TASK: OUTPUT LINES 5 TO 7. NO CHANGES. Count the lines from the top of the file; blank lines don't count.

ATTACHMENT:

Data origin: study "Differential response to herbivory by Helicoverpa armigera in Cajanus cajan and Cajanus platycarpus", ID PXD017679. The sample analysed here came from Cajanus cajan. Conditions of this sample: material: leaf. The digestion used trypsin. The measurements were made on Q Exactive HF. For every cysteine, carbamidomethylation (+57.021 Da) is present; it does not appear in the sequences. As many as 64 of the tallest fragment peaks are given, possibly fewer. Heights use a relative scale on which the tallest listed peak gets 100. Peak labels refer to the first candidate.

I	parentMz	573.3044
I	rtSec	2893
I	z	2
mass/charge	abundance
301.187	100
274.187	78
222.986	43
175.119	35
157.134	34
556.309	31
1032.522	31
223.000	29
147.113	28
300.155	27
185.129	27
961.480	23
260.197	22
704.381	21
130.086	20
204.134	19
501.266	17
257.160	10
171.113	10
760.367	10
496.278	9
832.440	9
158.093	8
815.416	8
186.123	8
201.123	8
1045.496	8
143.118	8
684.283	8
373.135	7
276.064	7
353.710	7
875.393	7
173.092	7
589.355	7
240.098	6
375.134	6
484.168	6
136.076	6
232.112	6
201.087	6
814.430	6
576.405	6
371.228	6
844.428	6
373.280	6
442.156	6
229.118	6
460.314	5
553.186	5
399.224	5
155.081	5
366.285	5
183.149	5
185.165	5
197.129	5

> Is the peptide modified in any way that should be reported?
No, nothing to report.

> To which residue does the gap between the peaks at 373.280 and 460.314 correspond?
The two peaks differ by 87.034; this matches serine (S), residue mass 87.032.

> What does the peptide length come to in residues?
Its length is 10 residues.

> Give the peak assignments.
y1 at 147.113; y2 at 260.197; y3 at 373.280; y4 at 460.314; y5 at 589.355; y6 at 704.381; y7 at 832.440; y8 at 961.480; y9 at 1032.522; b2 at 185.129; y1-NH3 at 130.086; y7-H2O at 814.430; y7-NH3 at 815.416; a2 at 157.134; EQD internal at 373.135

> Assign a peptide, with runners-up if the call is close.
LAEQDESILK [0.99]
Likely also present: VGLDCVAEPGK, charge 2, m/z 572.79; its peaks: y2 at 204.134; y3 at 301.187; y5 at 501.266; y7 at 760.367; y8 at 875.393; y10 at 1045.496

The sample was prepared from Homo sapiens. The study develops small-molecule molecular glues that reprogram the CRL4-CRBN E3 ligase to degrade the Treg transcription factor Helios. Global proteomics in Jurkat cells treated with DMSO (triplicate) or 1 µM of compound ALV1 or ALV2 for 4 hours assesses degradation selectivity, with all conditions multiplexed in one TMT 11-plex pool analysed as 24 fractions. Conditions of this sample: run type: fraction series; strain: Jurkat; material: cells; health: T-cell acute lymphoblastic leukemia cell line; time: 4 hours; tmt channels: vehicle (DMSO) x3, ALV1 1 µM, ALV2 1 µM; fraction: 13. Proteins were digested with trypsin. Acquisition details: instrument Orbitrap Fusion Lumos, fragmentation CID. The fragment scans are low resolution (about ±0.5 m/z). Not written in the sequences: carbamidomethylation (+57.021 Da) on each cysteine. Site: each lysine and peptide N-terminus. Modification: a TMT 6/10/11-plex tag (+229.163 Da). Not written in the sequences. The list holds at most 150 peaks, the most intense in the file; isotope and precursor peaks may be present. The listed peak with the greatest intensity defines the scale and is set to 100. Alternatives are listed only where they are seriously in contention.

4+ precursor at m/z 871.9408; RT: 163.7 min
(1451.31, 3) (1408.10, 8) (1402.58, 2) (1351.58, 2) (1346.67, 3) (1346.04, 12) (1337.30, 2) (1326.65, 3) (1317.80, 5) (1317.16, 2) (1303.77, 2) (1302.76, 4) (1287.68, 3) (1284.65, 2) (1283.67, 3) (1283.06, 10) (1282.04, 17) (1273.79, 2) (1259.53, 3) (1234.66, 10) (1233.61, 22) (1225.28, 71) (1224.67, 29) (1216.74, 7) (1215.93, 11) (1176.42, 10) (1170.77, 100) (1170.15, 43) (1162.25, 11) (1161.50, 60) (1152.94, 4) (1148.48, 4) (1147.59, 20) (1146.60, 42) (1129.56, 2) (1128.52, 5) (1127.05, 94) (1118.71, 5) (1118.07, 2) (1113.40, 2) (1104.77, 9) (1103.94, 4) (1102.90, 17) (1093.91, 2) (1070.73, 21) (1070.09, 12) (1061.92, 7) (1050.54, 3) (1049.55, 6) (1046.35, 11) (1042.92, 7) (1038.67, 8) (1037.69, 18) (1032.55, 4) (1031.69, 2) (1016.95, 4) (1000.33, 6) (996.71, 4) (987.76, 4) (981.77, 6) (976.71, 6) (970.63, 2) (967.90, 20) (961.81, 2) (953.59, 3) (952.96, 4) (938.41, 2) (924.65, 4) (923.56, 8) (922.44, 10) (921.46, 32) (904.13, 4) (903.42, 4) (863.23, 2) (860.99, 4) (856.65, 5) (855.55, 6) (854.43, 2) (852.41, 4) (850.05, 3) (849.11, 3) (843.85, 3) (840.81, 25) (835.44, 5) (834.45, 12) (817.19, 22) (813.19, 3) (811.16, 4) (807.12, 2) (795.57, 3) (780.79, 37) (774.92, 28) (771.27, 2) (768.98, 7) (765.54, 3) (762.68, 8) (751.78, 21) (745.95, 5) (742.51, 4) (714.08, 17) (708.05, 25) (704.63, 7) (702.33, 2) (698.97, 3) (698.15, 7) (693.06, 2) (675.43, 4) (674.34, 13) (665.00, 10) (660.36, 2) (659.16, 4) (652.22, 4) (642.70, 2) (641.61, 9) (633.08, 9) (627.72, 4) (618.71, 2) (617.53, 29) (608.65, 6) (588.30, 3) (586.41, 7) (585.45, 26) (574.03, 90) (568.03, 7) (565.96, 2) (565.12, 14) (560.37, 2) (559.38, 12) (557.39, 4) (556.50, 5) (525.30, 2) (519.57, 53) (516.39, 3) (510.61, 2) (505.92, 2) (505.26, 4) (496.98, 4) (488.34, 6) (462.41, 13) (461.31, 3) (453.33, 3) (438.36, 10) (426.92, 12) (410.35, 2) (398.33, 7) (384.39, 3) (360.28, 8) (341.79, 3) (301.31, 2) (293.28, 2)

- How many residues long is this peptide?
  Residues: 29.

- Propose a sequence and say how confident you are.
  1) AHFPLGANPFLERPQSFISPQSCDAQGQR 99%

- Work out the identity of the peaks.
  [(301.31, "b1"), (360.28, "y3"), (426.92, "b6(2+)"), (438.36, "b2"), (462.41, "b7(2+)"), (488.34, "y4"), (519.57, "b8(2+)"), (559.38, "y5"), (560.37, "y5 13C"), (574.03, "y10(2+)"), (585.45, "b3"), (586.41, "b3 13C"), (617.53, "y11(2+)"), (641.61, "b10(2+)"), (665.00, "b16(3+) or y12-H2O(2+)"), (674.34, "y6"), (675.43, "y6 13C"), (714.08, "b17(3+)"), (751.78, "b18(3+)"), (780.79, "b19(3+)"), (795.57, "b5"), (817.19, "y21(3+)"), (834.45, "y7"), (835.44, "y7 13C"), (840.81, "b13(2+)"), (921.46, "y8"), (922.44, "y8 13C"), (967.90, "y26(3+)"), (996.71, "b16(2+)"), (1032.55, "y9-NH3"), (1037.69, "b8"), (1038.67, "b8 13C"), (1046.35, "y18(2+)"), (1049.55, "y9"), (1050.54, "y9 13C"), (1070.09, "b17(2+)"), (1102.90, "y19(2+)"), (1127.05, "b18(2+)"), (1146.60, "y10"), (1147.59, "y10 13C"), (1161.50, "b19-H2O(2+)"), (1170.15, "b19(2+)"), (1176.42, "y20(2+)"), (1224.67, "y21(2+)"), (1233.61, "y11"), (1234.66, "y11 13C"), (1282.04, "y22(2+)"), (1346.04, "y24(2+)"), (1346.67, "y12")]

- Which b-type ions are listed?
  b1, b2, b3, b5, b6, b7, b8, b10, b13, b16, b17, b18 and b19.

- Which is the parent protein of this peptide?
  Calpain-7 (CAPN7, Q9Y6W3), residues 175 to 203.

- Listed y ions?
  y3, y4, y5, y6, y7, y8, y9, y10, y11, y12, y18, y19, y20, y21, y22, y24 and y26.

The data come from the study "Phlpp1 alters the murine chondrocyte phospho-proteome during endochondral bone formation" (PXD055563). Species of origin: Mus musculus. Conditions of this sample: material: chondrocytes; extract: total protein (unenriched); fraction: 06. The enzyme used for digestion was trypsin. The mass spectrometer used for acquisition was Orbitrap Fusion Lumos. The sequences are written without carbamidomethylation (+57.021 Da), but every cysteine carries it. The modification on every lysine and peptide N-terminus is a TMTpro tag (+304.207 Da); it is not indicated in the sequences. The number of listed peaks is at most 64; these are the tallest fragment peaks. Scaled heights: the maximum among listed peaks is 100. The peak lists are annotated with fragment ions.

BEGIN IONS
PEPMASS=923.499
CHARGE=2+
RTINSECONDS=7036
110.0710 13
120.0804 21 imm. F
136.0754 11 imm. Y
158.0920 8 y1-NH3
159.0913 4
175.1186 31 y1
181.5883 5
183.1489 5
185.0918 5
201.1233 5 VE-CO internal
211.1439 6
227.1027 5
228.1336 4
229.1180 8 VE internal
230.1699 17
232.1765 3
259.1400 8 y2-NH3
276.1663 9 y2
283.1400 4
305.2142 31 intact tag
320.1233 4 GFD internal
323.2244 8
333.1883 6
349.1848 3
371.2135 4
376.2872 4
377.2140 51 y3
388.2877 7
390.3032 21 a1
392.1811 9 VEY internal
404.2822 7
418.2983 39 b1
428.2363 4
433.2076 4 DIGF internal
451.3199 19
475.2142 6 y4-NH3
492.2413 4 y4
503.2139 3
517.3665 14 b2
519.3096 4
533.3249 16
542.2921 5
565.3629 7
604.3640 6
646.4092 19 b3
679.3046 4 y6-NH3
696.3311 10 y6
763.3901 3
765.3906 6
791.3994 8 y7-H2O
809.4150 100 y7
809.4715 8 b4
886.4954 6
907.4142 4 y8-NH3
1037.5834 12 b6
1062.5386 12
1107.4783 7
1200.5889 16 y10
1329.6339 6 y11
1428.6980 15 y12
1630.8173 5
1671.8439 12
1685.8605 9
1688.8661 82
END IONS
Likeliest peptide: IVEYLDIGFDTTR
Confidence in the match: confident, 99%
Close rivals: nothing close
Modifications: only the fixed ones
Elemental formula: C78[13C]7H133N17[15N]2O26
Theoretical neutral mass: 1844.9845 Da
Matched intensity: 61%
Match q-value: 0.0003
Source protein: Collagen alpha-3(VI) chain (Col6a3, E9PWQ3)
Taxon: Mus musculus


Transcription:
mass/charge	abundance
301.187	100
274.187	78